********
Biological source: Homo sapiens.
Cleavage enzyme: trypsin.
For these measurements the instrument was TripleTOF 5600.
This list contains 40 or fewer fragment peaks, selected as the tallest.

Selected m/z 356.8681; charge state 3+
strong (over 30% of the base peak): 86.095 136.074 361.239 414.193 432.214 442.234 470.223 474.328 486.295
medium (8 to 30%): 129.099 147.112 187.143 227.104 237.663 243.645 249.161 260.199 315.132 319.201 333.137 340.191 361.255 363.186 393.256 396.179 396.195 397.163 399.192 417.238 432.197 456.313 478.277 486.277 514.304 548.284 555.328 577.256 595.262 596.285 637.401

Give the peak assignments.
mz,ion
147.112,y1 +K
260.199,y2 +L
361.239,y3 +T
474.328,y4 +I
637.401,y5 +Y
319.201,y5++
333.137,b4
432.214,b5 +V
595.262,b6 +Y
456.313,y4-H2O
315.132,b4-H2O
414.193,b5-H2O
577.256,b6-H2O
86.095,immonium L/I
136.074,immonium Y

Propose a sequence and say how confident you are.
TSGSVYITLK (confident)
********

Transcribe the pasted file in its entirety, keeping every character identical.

Biological source: Homo sapiens.
Cleavage enzyme: trypsin.
For these measurements the instrument was TripleTOF 5600.
This list contains 40 or fewer fragment peaks, selected as the tallest.

Selected m/z 356.8681; charge state 3+
strong (over 30% of the base peak): 86.095 136.074 361.239 414.193 432.214 442.234 470.223 474.328 486.295
medium (8 to 30%): 129.099 147.112 187.143 227.104 237.663 243.645 249.161 260.199 315.132 319.201 333.137 340.191 361.255 363.186 393.256 396.179 396.195 397.163 399.192 417.238 432.197 456.313 478.277 486.277 514.304 548.284 555.328 577.256 595.262 596.285 637.401

Give the peak assignments.
mz,ion
147.112,y1 +K
260.199,y2 +L
361.239,y3 +T
474.328,y4 +I
637.401,y5 +Y
319.201,y5++
333.137,b4
432.214,b5 +V
595.262,b6 +Y
456.313,y4-H2O
315.132,b4-H2O
414.193,b5-H2O
577.256,b6-H2O
86.095,immonium L/I
136.074,immonium Y

Propose a sequence and say how confident you are.
TSGSVYITLK (confident)